Mugabe's regime has used the vilest tactics to punish people, particularly
women, who have supported Tsvangari's Movement for Democratic Change (MDC).
AIDS-Free World, an advocacy group founded by Canada's former United Nations
Ambassador, Stephen Lewis, has collected testimony from women who survived
organised gang rapes by members of Mugabe's ZANU-PF party after he lost the
March elections. The women give horrific accounts of multiple rapes and
brutal beating by gangs who openly identified themselves with the ZANU-PF.
The group reports that "many of the women still have unhealed wounds five
months later, since Zimbabwe's medical system has entirely ceased to
function, and all need HIV tests."

It has to be recalled that Zimbabwe was once a flourishing country that not
only fed itself but exported food to many neighbouring African states and
other commodities to the world. Today, 5 million of the 9 million people who
remain there are dependent on food aid. Almost four million Zimbabweans have
fled into neighbouring states, particularly South Africa where they eke out
a living and where there have been incidents of beatings by South Africans
who regard them as a threat to jobs.

Inflation in Zimbabwe is currently running at 230 million percent. It is a
figure that defies comprehension. A good indicator of what that means is
that, if inflation in any Caribbean country rises over 10 percent, everyone
would be mortified about the cost of living.

In the year running up to the March elections and since then, the former
President of South Africa, Thabo Mbeki, has tried unsuccessfully to broker a
power-sharing deal between Mugabe and Tsvangirai. His attempts have been a
miserable failure.

Tsvangirai's MDC party understood that a power-sharing deal, heralded in
September with much fanfare, meant "striking a fair balance of power of all
ministries in the unity government and sharing diplomatic appointments and
assigning key government posts". But, Mugabe kept control over both the
military forces and the police, and when a meeting of key leaders in
Southern Africa was called in October to try to resolve the issues,
Tsvangirai could not attend because the Mugabe regime refused to issue him a

As conditions worsened in Zimbabwe, the leaders of the Southern African
Development Committee (SADC) held an emergency meeting on November 9th to
address the issue. Again, it was a spectacular failure. Only 5 of the 15
Presidents turned-up. They listened to presentations by Mugabe, Tsvangirai
and Arthur Mutambara, the leader of an MDC splinter group, and then asked
them to recuse themselves from the meeting. Tsvangirai and Mutambara left,
but Mugabe flatly refused to leave the room. He, therefore, participated in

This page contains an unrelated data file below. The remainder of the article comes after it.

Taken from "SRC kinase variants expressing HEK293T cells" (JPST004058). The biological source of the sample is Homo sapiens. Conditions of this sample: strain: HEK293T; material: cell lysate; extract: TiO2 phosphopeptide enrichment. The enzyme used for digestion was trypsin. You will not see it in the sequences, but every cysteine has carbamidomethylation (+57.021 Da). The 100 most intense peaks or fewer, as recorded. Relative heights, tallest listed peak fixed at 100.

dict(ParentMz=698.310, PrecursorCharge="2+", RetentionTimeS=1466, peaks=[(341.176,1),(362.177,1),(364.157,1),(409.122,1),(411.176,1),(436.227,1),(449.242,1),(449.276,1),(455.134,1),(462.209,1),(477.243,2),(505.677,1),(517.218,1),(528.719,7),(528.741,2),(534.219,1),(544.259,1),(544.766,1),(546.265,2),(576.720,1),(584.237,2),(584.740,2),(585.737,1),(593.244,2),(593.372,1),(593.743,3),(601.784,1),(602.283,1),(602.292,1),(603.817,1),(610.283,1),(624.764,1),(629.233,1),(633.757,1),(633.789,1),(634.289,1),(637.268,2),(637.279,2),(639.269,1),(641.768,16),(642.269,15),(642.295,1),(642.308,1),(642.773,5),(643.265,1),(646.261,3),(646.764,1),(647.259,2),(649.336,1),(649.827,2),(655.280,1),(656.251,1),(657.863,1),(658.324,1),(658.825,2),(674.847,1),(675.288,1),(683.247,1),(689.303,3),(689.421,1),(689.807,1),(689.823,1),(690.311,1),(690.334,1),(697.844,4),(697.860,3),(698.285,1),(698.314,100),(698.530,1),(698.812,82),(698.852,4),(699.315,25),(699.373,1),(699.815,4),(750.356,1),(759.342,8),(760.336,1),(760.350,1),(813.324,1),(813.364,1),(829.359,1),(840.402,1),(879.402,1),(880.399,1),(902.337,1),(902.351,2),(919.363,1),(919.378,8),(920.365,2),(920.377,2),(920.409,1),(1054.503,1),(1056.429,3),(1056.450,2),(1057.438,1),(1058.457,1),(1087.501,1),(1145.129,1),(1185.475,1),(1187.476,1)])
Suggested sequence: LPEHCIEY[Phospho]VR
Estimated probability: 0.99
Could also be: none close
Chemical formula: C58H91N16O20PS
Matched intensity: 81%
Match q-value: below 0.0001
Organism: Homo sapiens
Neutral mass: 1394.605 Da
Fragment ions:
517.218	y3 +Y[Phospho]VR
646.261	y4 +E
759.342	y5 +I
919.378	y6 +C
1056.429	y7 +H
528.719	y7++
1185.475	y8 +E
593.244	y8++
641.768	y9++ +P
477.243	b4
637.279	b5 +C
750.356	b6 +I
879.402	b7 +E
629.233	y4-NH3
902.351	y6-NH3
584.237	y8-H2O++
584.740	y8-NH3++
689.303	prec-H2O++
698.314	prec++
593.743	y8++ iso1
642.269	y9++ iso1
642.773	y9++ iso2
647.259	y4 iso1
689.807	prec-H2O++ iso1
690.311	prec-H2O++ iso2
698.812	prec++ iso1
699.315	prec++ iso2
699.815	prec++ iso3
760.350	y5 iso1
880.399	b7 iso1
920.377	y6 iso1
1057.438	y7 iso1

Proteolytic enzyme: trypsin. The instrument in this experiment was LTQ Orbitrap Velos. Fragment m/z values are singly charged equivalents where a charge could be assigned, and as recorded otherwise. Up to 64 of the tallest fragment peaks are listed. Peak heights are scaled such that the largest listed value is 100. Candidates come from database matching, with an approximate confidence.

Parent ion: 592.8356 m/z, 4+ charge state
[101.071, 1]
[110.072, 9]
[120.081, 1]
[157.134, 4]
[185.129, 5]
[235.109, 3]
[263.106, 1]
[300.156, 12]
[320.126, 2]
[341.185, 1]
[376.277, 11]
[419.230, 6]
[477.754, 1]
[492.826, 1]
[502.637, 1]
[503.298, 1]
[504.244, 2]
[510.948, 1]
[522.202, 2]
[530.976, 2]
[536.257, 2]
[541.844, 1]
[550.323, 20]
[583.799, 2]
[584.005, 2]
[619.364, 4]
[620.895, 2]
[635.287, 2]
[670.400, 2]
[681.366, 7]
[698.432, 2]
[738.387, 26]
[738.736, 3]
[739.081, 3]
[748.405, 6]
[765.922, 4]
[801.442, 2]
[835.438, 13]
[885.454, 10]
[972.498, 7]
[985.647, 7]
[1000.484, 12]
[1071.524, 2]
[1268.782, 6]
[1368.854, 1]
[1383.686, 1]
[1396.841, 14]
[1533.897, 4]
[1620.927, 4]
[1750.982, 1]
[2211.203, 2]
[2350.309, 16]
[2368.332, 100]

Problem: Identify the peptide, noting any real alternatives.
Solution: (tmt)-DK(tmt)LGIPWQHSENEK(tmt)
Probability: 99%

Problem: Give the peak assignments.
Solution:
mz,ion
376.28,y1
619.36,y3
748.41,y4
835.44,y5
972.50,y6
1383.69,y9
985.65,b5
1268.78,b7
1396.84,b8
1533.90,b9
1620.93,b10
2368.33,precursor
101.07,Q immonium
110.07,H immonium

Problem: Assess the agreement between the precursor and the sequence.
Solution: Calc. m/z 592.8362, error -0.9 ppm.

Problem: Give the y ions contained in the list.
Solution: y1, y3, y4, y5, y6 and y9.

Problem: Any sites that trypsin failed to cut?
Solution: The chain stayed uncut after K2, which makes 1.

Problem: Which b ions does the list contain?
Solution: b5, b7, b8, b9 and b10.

a decision that materially affected him.

The decision, when it came, was a complete nonsense. It insisted that a
power-sharing government should start to function immediately and that the
Ministry of Home Affairs should have two ministers, one appointed by Mugabe
and the other by Tsvangirai.

So it seems the SADC mountain went forth and produced a mouse, and it wasn't
even a mouse that pretended to roar. No riot act was read to Mugabe, no
threats of sanctions were made, no declaration was uttered that his regime
would be isolated by SADC if he did not comply with a supervised
power-sharing arrangement. All that SADC succeeded in doing is continuing
Mugabe's misrule and the further worsening of life for all Zimbabweans.
Naturally, Tsvangirai has rejected the decision altogether.

So with an abdication of its responsibility to the people of Zimbabwe, SADC
has left Zimbabwe to its own fate. It is a fate that can only bring more
starvation, more refugees, a worsening of the economy and, sadly, more
brutality against the Zimbabwean people and more bloodshed.

Thus far, the developed nations of the world have left intervention in
Zimbabwe to the Southern African countries and particularly South Africa for
fear that Mugabe would accuse them of racism. Mugabe has ranted and raved at
the British government in particular, and at other governments including the
United States accusing them of punishing him over seizure of lands owned by
white farmers. But, of course, Mugabe's reign of terror is now directed at
the black Zimbabwean people. What is happening there is naked abuse of power
and the most awful brutalisation of native people.

SADC - and all of Africa - can not assail the world's developed nations if
their governments decide that intervention in Zimbabwe is now essential to
stop a humanitarian crisis of major proportions. SADC leaders had a great
chance to show that Africa could manage its own crises firmly and
successfully. They blew it.

Fortunately, once Barack Obama assumes the Presidency of the United States
of America, if the US government decides to join with others, through the UN
Security Council, to free Zimbabweans of Mugabe's dictatorship, the
accusation of racism would be a hollow cry.

The Caribbean should hope that Obama will give Zimbabwe early attention. For